CCNA representatives have appeared at two GCD board meetings and also plan to attend a 5 p.m. Thursday, March 23 meeting to again put forward their proposals at the Flint City Council’s government operations committee meeting in council chambers on the third floor of City Hall.  Keeler urged residents  to attend; it is a public meeting.

Count of homes for sale lowest in two years

Realtor Mark Fisher said 8 homes have sold in the CCNA in the last two months, with prices ranging from $50.44 to $12.47 per square foot, for an average of $34 per square foot, down from $40 in January.  He said the drop in the price per square foot could be attributed to the sale of several of “the roughest homes” — bad news for realtors trying to make money, he quipped, but good news for the neighborhood as a whole.

Overall, the inventory of current active homes for sale, 23 out of about 1400 in the neighborhood, is the lowest in two years, Fisher stated.  He said 10 sales are currently pending.  Average days on the market was 167 the last two months, up from 42 days in his January report.  He said the longer time is mostly due to seasonal variations and the sale of some of those “rough” homes, and asserted that while realtors know water in the wake of the ongoing crisis still is an issue city-wide, it does not seem to be hurting sales in the CCN.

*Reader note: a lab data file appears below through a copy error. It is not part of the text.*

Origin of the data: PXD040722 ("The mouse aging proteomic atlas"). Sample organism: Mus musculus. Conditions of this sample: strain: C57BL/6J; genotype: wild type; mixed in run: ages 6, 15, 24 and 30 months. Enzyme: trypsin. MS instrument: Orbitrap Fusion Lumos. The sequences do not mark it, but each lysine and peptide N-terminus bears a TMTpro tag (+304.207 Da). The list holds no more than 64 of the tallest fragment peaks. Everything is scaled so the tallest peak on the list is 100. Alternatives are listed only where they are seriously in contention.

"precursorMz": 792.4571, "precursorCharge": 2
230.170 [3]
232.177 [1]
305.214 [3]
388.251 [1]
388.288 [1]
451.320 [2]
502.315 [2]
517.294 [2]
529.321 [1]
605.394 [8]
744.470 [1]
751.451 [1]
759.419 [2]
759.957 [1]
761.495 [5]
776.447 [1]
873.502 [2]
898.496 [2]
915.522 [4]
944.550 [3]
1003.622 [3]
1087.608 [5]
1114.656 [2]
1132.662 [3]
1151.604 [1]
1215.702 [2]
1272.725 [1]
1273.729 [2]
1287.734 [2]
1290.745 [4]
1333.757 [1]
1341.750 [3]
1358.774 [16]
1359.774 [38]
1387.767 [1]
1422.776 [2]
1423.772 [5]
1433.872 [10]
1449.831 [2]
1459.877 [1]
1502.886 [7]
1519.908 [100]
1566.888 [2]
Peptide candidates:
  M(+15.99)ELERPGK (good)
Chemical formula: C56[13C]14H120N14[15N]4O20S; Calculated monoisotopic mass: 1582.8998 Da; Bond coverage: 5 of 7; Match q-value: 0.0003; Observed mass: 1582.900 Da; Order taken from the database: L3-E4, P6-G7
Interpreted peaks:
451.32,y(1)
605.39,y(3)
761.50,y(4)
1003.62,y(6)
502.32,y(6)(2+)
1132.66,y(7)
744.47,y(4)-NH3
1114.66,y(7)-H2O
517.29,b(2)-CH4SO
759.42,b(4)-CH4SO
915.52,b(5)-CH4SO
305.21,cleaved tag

Pipe replacement bids process debated

Fourth Ward Councilwoman Kate Fields, who often attends the CCNA meetings, offered residents an update on bids for lead pipe replacement.  The conversation led to a dustup between her and Laura Sullivan, a Kettering University engineering professor and water activist attending the meeting, about whether the behavior of city officials was above board, and suggesting parallels with the Rizzo Environmental/Republic Services trash imbroglio between the city and the council last summer.

Fields said a recent bid for lead pipe replacements — a $25-30 million portion of the project —  has come in — with the lowest from Goyette Mechanical Plumbing and Heating of Flint. She said Goyette priced out their bid based on both linear foot and per household, the latter being $4,200-$4,500 per house, including the price of an inspection company because, she said, the city inspectors can’t keep up.  Nobody else came close, according to Fields.   But, she said,  the city administration told council they were going to rebid for the work because the Goyette bid didn’t meet the state guidelines, which Fields said was not true.